The renowned scholar was also able to draw on the experience of her own father, Mahfoud, a farmer’s son turned professor, who was forced to flee the Algerian capital, Algiers, after his name was added to a “kill list" posted in extremist-controlled mosques.

In her book, Bennoune, who grew up in Algeria and the US and is an ardent critic of Islamism, said she set out to "capture the voices" of those battling fundamentalism on the front lines of countries such as Algeria, Afghanistan, Niger, Russia and Pakistan.

Bennoune interviewed 286 people and travelled to Algeria, Pakistan, Niger, Afghanistan, Mali and other countries. Her subjects, she said, share the view that "political Islam" is dangerous.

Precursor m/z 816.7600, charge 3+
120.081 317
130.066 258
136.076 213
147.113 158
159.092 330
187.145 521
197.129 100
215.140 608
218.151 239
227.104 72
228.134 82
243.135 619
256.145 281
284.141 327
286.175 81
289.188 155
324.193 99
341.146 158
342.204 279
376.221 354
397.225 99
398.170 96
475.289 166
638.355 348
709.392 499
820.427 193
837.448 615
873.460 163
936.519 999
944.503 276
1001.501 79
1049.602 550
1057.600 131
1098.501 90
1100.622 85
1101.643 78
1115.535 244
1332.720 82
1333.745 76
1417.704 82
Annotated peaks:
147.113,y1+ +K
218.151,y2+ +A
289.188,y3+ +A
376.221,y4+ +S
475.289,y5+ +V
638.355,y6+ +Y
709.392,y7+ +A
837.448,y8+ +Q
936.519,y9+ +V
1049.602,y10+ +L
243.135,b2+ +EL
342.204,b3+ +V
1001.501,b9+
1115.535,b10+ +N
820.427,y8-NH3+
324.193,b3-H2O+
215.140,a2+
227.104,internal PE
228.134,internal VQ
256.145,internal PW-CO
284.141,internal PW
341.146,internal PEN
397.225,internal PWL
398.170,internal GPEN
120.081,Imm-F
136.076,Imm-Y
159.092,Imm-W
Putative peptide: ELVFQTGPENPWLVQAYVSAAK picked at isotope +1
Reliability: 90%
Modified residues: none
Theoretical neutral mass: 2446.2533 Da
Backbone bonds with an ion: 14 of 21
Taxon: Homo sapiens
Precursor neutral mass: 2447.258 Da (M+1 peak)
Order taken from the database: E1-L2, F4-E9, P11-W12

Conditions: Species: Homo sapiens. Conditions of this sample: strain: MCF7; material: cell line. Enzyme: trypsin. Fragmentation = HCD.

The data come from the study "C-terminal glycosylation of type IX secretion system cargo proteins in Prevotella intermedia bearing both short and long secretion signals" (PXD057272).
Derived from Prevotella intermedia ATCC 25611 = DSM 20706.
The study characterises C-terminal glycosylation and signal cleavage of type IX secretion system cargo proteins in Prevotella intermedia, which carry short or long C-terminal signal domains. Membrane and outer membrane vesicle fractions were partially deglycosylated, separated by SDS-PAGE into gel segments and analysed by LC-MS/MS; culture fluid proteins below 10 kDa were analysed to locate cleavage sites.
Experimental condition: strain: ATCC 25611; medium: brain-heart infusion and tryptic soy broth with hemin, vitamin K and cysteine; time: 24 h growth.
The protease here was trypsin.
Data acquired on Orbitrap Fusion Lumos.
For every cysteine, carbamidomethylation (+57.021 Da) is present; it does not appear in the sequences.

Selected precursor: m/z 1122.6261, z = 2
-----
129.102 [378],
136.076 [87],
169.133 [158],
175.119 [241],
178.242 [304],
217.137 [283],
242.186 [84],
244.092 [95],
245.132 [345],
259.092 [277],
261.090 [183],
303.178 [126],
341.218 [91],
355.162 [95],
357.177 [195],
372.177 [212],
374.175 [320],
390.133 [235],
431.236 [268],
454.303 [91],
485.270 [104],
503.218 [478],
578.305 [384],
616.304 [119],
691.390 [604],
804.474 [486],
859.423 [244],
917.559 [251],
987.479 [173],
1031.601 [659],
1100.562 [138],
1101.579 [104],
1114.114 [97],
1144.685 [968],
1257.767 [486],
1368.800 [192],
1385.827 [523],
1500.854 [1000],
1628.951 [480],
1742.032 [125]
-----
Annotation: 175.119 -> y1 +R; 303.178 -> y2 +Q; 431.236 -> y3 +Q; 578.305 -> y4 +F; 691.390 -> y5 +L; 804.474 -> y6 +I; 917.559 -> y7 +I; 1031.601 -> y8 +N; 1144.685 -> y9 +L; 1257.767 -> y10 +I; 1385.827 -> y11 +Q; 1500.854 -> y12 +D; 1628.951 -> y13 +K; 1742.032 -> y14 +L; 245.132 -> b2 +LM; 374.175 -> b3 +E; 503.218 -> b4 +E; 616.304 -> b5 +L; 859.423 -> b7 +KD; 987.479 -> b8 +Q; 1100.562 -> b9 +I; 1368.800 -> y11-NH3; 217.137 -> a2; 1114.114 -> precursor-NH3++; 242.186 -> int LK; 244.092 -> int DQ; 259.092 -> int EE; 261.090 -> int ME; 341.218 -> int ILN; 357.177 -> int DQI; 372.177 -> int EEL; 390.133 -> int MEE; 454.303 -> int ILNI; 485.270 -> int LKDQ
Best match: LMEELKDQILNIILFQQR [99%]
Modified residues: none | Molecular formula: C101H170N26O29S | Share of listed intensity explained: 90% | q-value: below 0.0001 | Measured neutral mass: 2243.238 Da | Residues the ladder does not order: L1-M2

When Bennoune asked her interlocutors what they thought should be done to support them, she says their answers included: clearly support secular feminist groups and the principle of universal rights and openly support those who defend the separation of religion and politics.

The Islamic State's blitz through Syria and Iraq last summer drew recruits from across the world. According to the U.S intelligence estimates, IS has 20,000 foreigners representing some 90 countries, along with about 18,000 Syrians and Iraqis, making it the biggest Arab jihadist group.

Recent battlefield setbacks have made the formidable group more fragile and U.S-led airstrikes have diminished its resources, something Bennoune says the West “should take heart in."